Brownback signs Kansas budget and orders $97 million in allotment cuts, slashing KU funding

Kansas Gov. Sam Brownback signs a budget bill that makes significant cuts to the highway fund, Medicaid and higher education, Wednesday, May 18, 2016.

? Gov. Sam Brownback signed a budget bill into law Wednesday while at the same time ordering $97 million in allotment cuts, mostly through cuts to higher education and Medicaid funding.

Those cuts amount to an average 4 percent reduction for most state agencies, except K-12 education and public safety services.

But the governor accepted a proviso that lawmakers put into the budget that will force Kansas University and Kansas State University to shoulder a larger share of those cuts.

“Our economy continues to face challenges with declines in oil and gas production, agriculture and aviation, our three major industries,” Brownback said in a statement released to news outlets. “This budget recognizes those challenges while protecting K-12 education and public safety and finding government efficiencies that put more money back in the hands of working Kansans.”

For the Lawrence campus of KU, that means a $7 million cut from what had previously been approved for the upcoming fiscal year. K-State will take a $5.2 million cut. Those are both about 5.1 percent lower than what lawmakers had initially approved when they adopted a two-year budget during the 2015 legislative session.

The KU Medical Center was also targeted for a $3.7 million cut, bringing the total cut for the KU system to $10.7 million.

Brownback also ordered a 4 percent cut in state funding, or $7 million, for community colleges, technical schools and Board of Regents operations, bringing the total cut for the entire higher education system to $30.7 million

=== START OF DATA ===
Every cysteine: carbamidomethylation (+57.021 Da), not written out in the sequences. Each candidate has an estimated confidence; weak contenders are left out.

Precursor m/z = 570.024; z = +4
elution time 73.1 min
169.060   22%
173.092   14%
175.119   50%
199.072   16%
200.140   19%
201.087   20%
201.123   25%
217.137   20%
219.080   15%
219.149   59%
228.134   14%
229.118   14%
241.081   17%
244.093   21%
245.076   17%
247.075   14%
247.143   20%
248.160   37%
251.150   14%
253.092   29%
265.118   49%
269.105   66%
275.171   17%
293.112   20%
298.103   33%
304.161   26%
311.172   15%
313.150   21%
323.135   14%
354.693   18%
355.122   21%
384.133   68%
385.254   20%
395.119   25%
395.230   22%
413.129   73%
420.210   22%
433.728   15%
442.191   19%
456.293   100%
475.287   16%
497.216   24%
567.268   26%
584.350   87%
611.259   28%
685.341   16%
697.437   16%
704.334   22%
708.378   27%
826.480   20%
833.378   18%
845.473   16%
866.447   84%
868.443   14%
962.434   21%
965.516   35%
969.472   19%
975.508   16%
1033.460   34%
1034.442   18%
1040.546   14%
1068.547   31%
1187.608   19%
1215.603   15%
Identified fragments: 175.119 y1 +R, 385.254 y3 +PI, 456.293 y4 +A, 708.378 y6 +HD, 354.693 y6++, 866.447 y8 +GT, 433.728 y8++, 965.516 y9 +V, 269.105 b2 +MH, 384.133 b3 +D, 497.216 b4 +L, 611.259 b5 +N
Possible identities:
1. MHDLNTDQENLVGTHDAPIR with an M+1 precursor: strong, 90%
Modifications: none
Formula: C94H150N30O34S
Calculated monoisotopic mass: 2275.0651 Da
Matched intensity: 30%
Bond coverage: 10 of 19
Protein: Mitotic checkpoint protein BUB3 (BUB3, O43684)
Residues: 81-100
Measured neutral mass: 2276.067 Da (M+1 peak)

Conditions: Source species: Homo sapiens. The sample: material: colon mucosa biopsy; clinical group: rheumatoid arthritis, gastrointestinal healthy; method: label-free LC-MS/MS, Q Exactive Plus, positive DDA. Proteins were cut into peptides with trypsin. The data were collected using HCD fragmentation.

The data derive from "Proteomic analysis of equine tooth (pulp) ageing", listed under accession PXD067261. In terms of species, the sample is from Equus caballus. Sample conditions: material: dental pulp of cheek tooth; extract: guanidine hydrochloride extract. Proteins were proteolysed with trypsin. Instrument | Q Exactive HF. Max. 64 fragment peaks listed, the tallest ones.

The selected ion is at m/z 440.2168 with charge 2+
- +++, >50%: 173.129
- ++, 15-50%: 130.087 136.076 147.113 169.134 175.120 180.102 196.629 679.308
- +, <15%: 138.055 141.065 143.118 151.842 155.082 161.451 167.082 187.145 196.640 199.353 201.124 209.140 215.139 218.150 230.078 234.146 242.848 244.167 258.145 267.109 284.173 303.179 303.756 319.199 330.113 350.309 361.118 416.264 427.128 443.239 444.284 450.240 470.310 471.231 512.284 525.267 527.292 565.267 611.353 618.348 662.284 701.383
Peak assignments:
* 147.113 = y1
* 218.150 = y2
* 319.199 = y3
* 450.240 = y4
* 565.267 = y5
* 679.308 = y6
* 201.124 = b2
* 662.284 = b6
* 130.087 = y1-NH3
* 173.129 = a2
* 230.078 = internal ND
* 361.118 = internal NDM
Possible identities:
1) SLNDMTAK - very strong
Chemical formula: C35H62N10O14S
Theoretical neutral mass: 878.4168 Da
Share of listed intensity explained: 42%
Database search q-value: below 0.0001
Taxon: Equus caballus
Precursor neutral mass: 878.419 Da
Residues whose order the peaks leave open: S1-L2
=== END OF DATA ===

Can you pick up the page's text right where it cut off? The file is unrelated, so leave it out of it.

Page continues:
“We have advocated all year for stable funding for higher education,” KU spokesman Tim Caboni said. “Unfortunately, this $30.7 million allotment represents another cut to higher education and disproportionately affects KU and K-State, despite the tremendous role they play in growing the Kansas economy. Given the magnitude of the $10.7 million reduction to KU, we will need a few days to carefully analyze its effects, which will be significant.”

The Board of Regents issued a statement after the governor’s announcement, noting that with the cuts announced Wednesday, state funding for higher education will be $100 million, or 8.6 percent less, than it was in the 2007-2008 academic year, the last year before the onset of the Great Recession.

Those cuts were announced on the same day KU officials asked the Board of Regents to approve a 4 percent increase in tuition rates. It was unclear Wednesday afternoon whether Brownback’s cuts would affect that request.

The Regents said that given the additional state funding cuts announced Wednesday, more adjustments will need to be made to the tuition requests made by KU and other universities before the board votes to approve them next month.

Senate Democratic Leader Anthony Hensley, of Topeka, said the higher education cuts “smack of political favoritism” because the language requiring KU and K-State to shoulder a larger share of the cuts was inserted at the request of Sen. Jacob LaTurner, R-Pittsburg, whose district includes Pittsburg State University.

“LaTurner and other Republicans are trying to protect their Regents institutions at the expense of KU and K-State, which as we know are represented by Democrats,” Hensley said.